Dalits Media Watch
News Updates 25.06.15
Dalit Youth’s Torso Found, Honour Killing Suspected- The New Indian Express
At 15, girl becomes youngest MSc from the univ where her father is sanitation worker – – The Indian Express
How land disputes are fuelling caste clashes in Rajasthan- BBC
Dalit priest’s suicide: Tamil Nadu minister Panneerselvam’s brother gets bail- The Times Of India
A village which lived in harmony is now flared with communal tension- The Times Of India
Dalit family gets compensation- The Hindu
Andhra- Residential school for SC, ST students to come up near Guntur- Niti Central
Protesting SC, ST category teachers shave heads- The Tribune
NHRC issues show-cause notices to Mayor, 3 others- The Tribune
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The New Indian Express
Dalit Youth’s Torso Found, Honour Killing Suspected
NAMAKKAL:In what appears to be a case of honour killing, a 21-year-old Dalit youth, who had just completed an undergraduate course in engineering, was found dead with his head severed on the railway track at Anangur in Pallipalayam here on Wednesday.
The body of V Gokulraj, a native of Omalur in Salem district was found by Erode railway police Sub-Inspector Appusamy. The body has been sent to the Erode Government Hospital for an autopsy.
Although the cause of death is not clear, honour killing is suspected as Gokulraj was in love with his classmate, a caste-Hindu girl, hailing from a village near Paramathi.
Sources said the two had visited Sri Arthanareeswarar Temple in Tiruchengode on Tuesday. While there, a gang approached them and claiming to be policemen, took Gokulraj in a car for an ‘enquiry’. Both their cell phones were confiscated.
The worried girl went back home and remained distressed for a whole day before approaching the Tiruchengode Town police on Wednesday morning. She suspected foul play when policemen at the station told her they did not bring anyone for enquiry.
When Gokulraj did not return home, his mother Chitra lodged a complaint at Omalur police station. Later, she came to know from her son’s friend Karthickraja that he had gone to Tiruchengode with the girl.
Then she went to the Tiruchengode town police station and lodged another missing complaint.
Not Lovers: DSP
Meanwhile, the message of a body lying on the railway track reached the police. Gokulraj’s identity was established with an identity card found on the body and also his cell phone. Top officers including SP Senthilkumar visited the spot.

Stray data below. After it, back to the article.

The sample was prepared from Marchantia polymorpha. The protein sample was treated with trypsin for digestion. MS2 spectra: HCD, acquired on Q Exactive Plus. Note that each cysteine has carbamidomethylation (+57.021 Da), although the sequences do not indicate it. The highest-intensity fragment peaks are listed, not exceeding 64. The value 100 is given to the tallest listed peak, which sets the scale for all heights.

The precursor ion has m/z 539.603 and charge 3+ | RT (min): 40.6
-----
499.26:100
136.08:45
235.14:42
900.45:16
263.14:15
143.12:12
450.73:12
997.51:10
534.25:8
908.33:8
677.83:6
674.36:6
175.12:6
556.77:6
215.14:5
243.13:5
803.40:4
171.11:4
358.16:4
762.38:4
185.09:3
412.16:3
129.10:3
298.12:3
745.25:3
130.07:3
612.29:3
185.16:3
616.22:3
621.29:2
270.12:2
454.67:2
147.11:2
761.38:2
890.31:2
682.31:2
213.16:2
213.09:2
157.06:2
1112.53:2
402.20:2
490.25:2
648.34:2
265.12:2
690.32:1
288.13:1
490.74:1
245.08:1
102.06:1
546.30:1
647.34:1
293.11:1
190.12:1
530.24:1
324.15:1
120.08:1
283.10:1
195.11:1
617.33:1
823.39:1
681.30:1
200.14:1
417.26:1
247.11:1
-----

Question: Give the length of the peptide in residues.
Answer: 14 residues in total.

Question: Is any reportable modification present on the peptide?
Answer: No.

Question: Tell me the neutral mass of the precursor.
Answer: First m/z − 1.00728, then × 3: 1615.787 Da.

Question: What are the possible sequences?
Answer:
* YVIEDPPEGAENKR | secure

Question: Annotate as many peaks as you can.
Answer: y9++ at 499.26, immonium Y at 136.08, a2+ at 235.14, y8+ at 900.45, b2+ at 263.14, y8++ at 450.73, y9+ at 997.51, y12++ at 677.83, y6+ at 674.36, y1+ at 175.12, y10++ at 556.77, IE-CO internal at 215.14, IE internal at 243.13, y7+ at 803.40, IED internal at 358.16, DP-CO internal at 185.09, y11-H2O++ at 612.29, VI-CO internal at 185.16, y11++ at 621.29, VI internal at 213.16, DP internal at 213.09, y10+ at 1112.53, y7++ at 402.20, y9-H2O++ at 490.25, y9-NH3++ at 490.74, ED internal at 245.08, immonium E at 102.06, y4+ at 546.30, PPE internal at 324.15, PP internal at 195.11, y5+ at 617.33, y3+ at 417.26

“The scene shows signs of the man run over by a train. Trails of the body dragged by train could be seen,” Deputy Superintendent of Police (DSP), Tiruchengode, Vishnu Priya told Express.
When asked whether the Dalit boy was forced to kill himeself or his severed body was dumped on the track, the DSP said, “Everything is under investigation. I cannot say anything now.”
She also stated that Gokulraj and the girl were not lovers, just classmates and did not get married.
The Indian Express
At 15, girl becomes youngest MSc from the univ where her father is sanitation worker –
Written by Mohammad Hamza Khan | Lucknow | Updated: June 21, 2015 9:59 am
Her classmates, on an average, were about eight years older to her, but it was Sushma Verma, now 15, who cleared MSc (Microbiology) at Babasaheb Bhimrao Ambedkar (Central) University with flying colours when her fourth semester results were declared Saturday.
With Semester Grade Point Average (SGPAs) of 8, 8.25 and 9, she topped first, second and fourth semesters, respectively, missing out on first rank in third with her SGPA of 8.5, just .25 less than one of her classmates. “She is likely to top the course but we are waiting for the cumulative marks which will be available soon,” said Dr Naveen Kumar Arora, Head of Environmental Microbiology department at BBAU.
After having completed her BSc two years ago from Lucknow University at the tender age of 13, the latest feat perhaps makes Sushma the youngest post-graduate in the country. What makes it even more special for her is that her father, Tej Bahadur, 51, was a daily-wage labourer till two years ago and the entire family lived in a dilapidated room — until help poured in. In order to help him support his daughter, BBAU Vice-Chancellor Dr R C Sobti appointed Bahadur, class eight pass, as an assistant supervisor (sanitation) at the university.